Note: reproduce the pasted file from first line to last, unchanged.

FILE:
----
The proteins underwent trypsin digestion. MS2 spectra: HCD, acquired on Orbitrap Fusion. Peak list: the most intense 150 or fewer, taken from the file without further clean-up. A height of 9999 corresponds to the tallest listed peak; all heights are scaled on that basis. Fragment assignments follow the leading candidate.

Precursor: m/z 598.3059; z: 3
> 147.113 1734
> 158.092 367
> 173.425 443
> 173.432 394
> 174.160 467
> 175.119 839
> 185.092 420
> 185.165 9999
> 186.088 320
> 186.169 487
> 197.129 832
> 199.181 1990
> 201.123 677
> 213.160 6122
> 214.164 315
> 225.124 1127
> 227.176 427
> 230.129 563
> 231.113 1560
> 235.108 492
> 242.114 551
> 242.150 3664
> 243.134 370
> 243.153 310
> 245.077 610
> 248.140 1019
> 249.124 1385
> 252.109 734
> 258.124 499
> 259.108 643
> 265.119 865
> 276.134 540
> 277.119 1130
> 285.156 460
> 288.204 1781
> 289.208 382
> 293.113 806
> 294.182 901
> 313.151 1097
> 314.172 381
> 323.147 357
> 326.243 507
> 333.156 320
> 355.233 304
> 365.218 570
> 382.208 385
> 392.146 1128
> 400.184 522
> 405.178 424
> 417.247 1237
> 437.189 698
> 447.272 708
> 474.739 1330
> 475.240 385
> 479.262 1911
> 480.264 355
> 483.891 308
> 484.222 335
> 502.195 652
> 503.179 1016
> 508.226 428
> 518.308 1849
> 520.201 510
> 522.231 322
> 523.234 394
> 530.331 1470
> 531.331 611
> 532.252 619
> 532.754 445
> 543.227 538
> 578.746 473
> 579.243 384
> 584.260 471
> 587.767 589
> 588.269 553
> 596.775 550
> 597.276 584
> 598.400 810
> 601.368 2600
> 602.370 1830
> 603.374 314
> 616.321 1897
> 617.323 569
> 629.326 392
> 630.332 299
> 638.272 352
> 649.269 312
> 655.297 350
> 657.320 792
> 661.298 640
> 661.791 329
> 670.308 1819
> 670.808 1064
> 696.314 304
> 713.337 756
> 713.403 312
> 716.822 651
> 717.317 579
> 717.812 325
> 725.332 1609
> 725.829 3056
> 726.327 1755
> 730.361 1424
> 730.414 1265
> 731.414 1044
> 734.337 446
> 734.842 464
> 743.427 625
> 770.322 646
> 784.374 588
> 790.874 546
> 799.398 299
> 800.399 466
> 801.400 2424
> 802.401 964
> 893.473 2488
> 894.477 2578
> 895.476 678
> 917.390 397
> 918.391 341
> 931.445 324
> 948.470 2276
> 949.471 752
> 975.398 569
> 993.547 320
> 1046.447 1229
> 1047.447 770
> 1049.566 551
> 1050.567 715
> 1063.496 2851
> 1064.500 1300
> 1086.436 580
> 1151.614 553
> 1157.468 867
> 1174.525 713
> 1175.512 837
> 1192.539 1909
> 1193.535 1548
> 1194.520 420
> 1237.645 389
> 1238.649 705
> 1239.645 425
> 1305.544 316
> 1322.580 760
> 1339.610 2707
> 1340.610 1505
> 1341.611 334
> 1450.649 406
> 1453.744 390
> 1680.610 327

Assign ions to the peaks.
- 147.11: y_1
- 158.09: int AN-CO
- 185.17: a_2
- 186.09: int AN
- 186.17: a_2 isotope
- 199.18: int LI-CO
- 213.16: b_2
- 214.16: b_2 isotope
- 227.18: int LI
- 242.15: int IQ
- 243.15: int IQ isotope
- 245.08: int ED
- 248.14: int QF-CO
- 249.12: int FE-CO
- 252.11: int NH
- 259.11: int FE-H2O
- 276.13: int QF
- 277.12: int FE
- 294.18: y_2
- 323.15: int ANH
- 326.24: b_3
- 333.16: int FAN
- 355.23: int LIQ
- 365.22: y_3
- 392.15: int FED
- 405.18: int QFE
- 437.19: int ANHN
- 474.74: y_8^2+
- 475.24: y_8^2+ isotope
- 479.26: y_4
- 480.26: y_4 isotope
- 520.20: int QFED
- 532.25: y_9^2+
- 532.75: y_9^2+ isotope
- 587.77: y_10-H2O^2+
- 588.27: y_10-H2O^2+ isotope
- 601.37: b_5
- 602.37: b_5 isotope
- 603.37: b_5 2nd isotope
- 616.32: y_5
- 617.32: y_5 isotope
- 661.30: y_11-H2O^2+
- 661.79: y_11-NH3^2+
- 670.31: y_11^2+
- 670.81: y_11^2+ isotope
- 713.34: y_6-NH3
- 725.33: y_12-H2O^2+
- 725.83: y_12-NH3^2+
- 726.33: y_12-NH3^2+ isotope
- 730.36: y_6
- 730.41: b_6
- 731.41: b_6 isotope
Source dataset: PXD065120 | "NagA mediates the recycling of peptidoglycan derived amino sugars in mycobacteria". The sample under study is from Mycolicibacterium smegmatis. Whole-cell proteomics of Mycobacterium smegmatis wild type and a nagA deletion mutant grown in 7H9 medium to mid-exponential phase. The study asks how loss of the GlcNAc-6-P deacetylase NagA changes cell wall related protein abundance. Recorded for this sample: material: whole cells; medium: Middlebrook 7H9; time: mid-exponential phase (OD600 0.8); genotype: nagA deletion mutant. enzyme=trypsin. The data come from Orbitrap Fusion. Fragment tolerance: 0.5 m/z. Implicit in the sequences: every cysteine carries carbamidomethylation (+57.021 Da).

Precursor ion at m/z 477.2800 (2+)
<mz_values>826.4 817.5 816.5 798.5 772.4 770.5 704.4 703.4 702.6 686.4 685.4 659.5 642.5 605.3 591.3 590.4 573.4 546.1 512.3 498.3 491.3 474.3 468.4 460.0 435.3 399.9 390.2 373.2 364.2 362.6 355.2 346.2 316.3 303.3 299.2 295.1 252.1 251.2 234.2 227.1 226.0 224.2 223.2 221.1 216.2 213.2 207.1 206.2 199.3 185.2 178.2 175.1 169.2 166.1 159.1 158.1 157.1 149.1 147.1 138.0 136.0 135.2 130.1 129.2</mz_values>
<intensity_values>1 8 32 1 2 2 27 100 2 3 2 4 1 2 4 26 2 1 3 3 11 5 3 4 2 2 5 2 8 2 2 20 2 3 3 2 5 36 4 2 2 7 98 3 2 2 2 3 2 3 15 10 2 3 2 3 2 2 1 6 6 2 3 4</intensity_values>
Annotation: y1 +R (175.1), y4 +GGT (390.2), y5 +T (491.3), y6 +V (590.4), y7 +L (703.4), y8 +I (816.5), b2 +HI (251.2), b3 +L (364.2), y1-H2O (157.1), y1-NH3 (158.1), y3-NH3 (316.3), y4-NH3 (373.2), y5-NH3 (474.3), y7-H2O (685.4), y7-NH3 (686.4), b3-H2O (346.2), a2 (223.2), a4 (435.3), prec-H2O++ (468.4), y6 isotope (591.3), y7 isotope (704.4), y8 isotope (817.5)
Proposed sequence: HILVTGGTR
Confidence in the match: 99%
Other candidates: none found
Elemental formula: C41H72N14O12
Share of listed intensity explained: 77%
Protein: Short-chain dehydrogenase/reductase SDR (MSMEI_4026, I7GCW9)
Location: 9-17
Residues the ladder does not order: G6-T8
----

The proteins underwent trypsin digestion. MS2 spectra: HCD, acquired on Orbitrap Fusion. Peak list: the most intense 150 or fewer, taken from the file without further clean-up. A height of 9999 corresponds to the tallest listed peak; all heights are scaled on that basis. Fragment assignments follow the leading candidate.

Precursor: m/z 598.3059; z: 3
> 147.113 1734
> 158.092 367
> 173.425 443
> 173.432 394
> 174.160 467
> 175.119 839
> 185.092 420
> 185.165 9999
> 186.088 320
> 186.169 487
> 197.129 832
> 199.181 1990
> 201.123 677
> 213.160 6122
> 214.164 315
> 225.124 1127
> 227.176 427
> 230.129 563
> 231.113 1560
> 235.108 492
> 242.114 551
> 242.150 3664
> 243.134 370
> 243.153 310
> 245.077 610
> 248.140 1019
> 249.124 1385
> 252.109 734
> 258.124 499
> 259.108 643
> 265.119 865
> 276.134 540
> 277.119 1130
> 285.156 460
> 288.204 1781
> 289.208 382
> 293.113 806
> 294.182 901
> 313.151 1097
> 314.172 381
> 323.147 357
> 326.243 507
> 333.156 320
> 355.233 304
> 365.218 570
> 382.208 385
> 392.146 1128
> 400.184 522
> 405.178 424
> 417.247 1237
> 437.189 698
> 447.272 708
> 474.739 1330
> 475.240 385
> 479.262 1911
> 480.264 355
> 483.891 308
> 484.222 335
> 502.195 652
> 503.179 1016
> 508.226 428
> 518.308 1849
> 520.201 510
> 522.231 322
> 523.234 394
> 530.331 1470
> 531.331 611
> 532.252 619
> 532.754 445
> 543.227 538
> 578.746 473
> 579.243 384
> 584.260 471
> 587.767 589
> 588.269 553
> 596.775 550
> 597.276 584
> 598.400 810
> 601.368 2600
> 602.370 1830
> 603.374 314
> 616.321 1897
> 617.323 569
> 629.326 392
> 630.332 299
> 638.272 352
> 649.269 312
> 655.297 350
> 657.320 792
> 661.298 640
> 661.791 329
> 670.308 1819
> 670.808 1064
> 696.314 304
> 713.337 756
> 713.403 312
> 716.822 651
> 717.317 579
> 717.812 325
> 725.332 1609
> 725.829 3056
> 726.327 1755
> 730.361 1424
> 730.414 1265
> 731.414 1044
> 734.337 446
> 734.842 464
> 743.427 625
> 770.322 646
> 784.374 588
> 790.874 546
> 799.398 299
> 800.399 466
> 801.400 2424
> 802.401 964
> 893.473 2488
> 894.477 2578
> 895.476 678
> 917.390 397
> 918.391 341
> 931.445 324
> 948.470 2276
> 949.471 752
> 975.398 569
> 993.547 320
> 1046.447 1229
> 1047.447 770
> 1049.566 551
> 1050.567 715
> 1063.496 2851
> 1064.500 1300
> 1086.436 580
> 1151.614 553
> 1157.468 867
> 1174.525 713
> 1175.512 837
> 1192.539 1909
> 1193.535 1548
> 1194.520 420
> 1237.645 389
> 1238.649 705
> 1239.645 425
> 1305.544 316
> 1322.580 760
> 1339.610 2707
> 1340.610 1505
> 1341.611 334
> 1450.649 406
> 1453.744 390
> 1680.610 327

Assign ions to the peaks.
- 147.11: y_1
- 158.09: int AN-CO
- 185.17: a_2
- 186.09: int AN
- 186.17: a_2 isotope
- 199.18: int LI-CO
- 213.16: b_2
- 214.16: b_2 isotope
- 227.18: int LI
- 242.15: int IQ
- 243.15: int IQ isotope
- 245.08: int ED
- 248.14: int QF-CO
- 249.12: int FE-CO
- 252.11: int NH
- 259.11: int FE-H2O
- 276.13: int QF
- 277.12: int FE
- 294.18: y_2
- 323.15: int ANH
- 326.24: b_3
- 333.16: int FAN
- 355.23: int LIQ
- 365.22: y_3
- 392.15: int FED
- 405.18: int QFE
- 437.19: int ANHN
- 474.74: y_8^2+
- 475.24: y_8^2+ isotope
- 479.26: y_4
- 480.26: y_4 isotope
- 520.20: int QFED
- 532.25: y_9^2+
- 532.75: y_9^2+ isotope
- 587.77: y_10-H2O^2+
- 588.27: y_10-H2O^2+ isotope
- 601.37: b_5
- 602.37: b_5 isotope
- 603.37: b_5 2nd isotope
- 616.32: y_5
- 617.32: y_5 isotope
- 661.30: y_11-H2O^2+
- 661.79: y_11-NH3^2+
- 670.31: y_11^2+
- 670.81: y_11^2+ isotope
- 713.34: y_6-NH3
- 725.33: y_12-H2O^2+
- 725.83: y_12-NH3^2+
- 726.33: y_12-NH3^2+ isotope
- 730.36: y_6
- 730.41: b_6
- 731.41: b_6 isotope
Source dataset: PXD065120 | "NagA mediates the recycling of peptidoglycan derived amino sugars in mycobacteria". The sample under study is from Mycolicibacterium smegmatis. Whole-cell proteomics of Mycobacterium smegmatis wild type and a nagA deletion mutant grown in 7H9 medium to mid-exponential phase. The study asks how loss of the GlcNAc-6-P deacetylase NagA changes cell wall related protein abundance. Recorded for this sample: material: whole cells; medium: Middlebrook 7H9; time: mid-exponential phase (OD600 0.8); genotype: nagA deletion mutant. enzyme=trypsin. The data come from Orbitrap Fusion. Fragment tolerance: 0.5 m/z. Implicit in the sequences: every cysteine carries carbamidomethylation (+57.021 Da).

Precursor ion at m/z 477.2800 (2+)
<mz_values>826.4 817.5 816.5 798.5 772.4 770.5 704.4 703.4 702.6 686.4 685.4 659.5 642.5 605.3 591.3 590.4 573.4 546.1 512.3 498.3 491.3 474.3 468.4 460.0 435.3 399.9 390.2 373.2 364.2 362.6 355.2 346.2 316.3 303.3 299.2 295.1 252.1 251.2 234.2 227.1 226.0 224.2 223.2 221.1 216.2 213.2 207.1 206.2 199.3 185.2 178.2 175.1 169.2 166.1 159.1 158.1 157.1 149.1 147.1 138.0 136.0 135.2 130.1 129.2</mz_values>
<intensity_values>1 8 32 1 2 2 27 100 2 3 2 4 1 2 4 26 2 1 3 3 11 5 3 4 2 2 5 2 8 2 2 20 2 3 3 2 5 36 4 2 2 7 98 3 2 2 2 3 2 3 15 10 2 3 2 3 2 2 1 6 6 2 3 4</intensity_values>
Annotation: y1 +R (175.1), y4 +GGT (390.2), y5 +T (491.3), y6 +V (590.4), y7 +L (703.4), y8 +I (816.5), b2 +HI (251.2), b3 +L (364.2), y1-H2O (157.1), y1-NH3 (158.1), y3-NH3 (316.3), y4-NH3 (373.2), y5-NH3 (474.3), y7-H2O (685.4), y7-NH3 (686.4), b3-H2O (346.2), a2 (223.2), a4 (435.3), prec-H2O++ (468.4), y6 isotope (591.3), y7 isotope (704.4), y8 isotope (817.5)
Proposed sequence: HILVTGGTR
Confidence in the match: 99%
Other candidates: none found
Elemental formula: C41H72N14O12
Share of listed intensity explained: 77%
Protein: Short-chain dehydrogenase/reductase SDR (MSMEI_4026, I7GCW9)
Location: 9-17
Residues the ladder does not order: G6-T8